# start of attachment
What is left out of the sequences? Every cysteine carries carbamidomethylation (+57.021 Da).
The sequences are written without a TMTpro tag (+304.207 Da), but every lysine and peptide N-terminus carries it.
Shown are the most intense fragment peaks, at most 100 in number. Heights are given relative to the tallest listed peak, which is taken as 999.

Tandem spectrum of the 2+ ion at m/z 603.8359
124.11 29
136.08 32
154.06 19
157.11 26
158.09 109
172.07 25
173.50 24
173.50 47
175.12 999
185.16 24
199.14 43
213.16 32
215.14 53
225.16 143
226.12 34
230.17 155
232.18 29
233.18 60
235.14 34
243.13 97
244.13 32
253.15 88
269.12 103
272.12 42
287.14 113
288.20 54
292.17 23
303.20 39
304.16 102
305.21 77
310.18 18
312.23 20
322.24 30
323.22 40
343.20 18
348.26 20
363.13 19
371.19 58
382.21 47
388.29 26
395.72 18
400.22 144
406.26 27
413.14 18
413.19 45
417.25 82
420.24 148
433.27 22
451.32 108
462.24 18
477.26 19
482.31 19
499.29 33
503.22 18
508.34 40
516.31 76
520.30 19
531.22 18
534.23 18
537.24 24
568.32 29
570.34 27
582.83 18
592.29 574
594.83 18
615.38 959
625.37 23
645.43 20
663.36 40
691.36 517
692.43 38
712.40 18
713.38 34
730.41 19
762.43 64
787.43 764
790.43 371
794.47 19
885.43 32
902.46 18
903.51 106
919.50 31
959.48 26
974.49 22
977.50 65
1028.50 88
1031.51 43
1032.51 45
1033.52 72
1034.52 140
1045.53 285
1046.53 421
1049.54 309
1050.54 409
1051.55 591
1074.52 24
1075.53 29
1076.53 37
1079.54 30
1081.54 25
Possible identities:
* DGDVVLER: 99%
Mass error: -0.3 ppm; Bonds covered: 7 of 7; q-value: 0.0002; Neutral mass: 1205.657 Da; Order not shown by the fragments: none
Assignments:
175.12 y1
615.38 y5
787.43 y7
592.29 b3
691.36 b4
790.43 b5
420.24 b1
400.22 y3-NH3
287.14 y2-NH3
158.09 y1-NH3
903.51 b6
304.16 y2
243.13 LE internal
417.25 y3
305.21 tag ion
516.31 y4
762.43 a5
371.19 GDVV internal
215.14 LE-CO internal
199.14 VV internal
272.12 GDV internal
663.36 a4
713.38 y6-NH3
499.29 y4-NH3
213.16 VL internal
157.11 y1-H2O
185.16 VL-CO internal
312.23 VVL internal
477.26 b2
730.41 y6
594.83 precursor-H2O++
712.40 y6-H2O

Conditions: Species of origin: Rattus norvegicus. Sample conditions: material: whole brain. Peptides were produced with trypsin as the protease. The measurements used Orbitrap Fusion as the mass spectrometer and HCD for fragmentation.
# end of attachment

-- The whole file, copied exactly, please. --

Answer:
What is left out of the sequences? Every cysteine carries carbamidomethylation (+57.021 Da).
The sequences are written without a TMTpro tag (+304.207 Da), but every lysine and peptide N-terminus carries it.
Shown are the most intense fragment peaks, at most 100 in number. Heights are given relative to the tallest listed peak, which is taken as 999.

Tandem spectrum of the 2+ ion at m/z 603.8359
124.11 29
136.08 32
154.06 19
157.11 26
158.09 109
172.07 25
173.50 24
173.50 47
175.12 999
185.16 24
199.14 43
213.16 32
215.14 53
225.16 143
226.12 34
230.17 155
232.18 29
233.18 60
235.14 34
243.13 97
244.13 32
253.15 88
269.12 103
272.12 42
287.14 113
288.20 54
292.17 23
303.20 39
304.16 102
305.21 77
310.18 18
312.23 20
322.24 30
323.22 40
343.20 18
348.26 20
363.13 19
371.19 58
382.21 47
388.29 26
395.72 18
400.22 144
406.26 27
413.14 18
413.19 45
417.25 82
420.24 148
433.27 22
451.32 108
462.24 18
477.26 19
482.31 19
499.29 33
503.22 18
508.34 40
516.31 76
520.30 19
531.22 18
534.23 18
537.24 24
568.32 29
570.34 27
582.83 18
592.29 574
594.83 18
615.38 959
625.37 23
645.43 20
663.36 40
691.36 517
692.43 38
712.40 18
713.38 34
730.41 19
762.43 64
787.43 764
790.43 371
794.47 19
885.43 32
902.46 18
903.51 106
919.50 31
959.48 26
974.49 22
977.50 65
1028.50 88
1031.51 43
1032.51 45
1033.52 72
1034.52 140
1045.53 285
1046.53 421
1049.54 309
1050.54 409
1051.55 591
1074.52 24
1075.53 29
1076.53 37
1079.54 30
1081.54 25
Possible identities:
* DGDVVLER: 99%
Mass error: -0.3 ppm; Bonds covered: 7 of 7; q-value: 0.0002; Neutral mass: 1205.657 Da; Order not shown by the fragments: none
Assignments:
175.12 y1
615.38 y5
787.43 y7
592.29 b3
691.36 b4
790.43 b5
420.24 b1
400.22 y3-NH3
287.14 y2-NH3
158.09 y1-NH3
903.51 b6
304.16 y2
243.13 LE internal
417.25 y3
305.21 tag ion
516.31 y4
762.43 a5
371.19 GDVV internal
215.14 LE-CO internal
199.14 VV internal
272.12 GDV internal
663.36 a4
713.38 y6-NH3
499.29 y4-NH3
213.16 VL internal
157.11 y1-H2O
185.16 VL-CO internal
312.23 VVL internal
477.26 b2
730.41 y6
594.83 precursor-H2O++
712.40 y6-H2O

Conditions: Species of origin: Rattus norvegicus. Sample conditions: material: whole brain. Peptides were produced with trypsin as the protease. The measurements used Orbitrap Fusion as the mass spectrometer and HCD for fragmentation.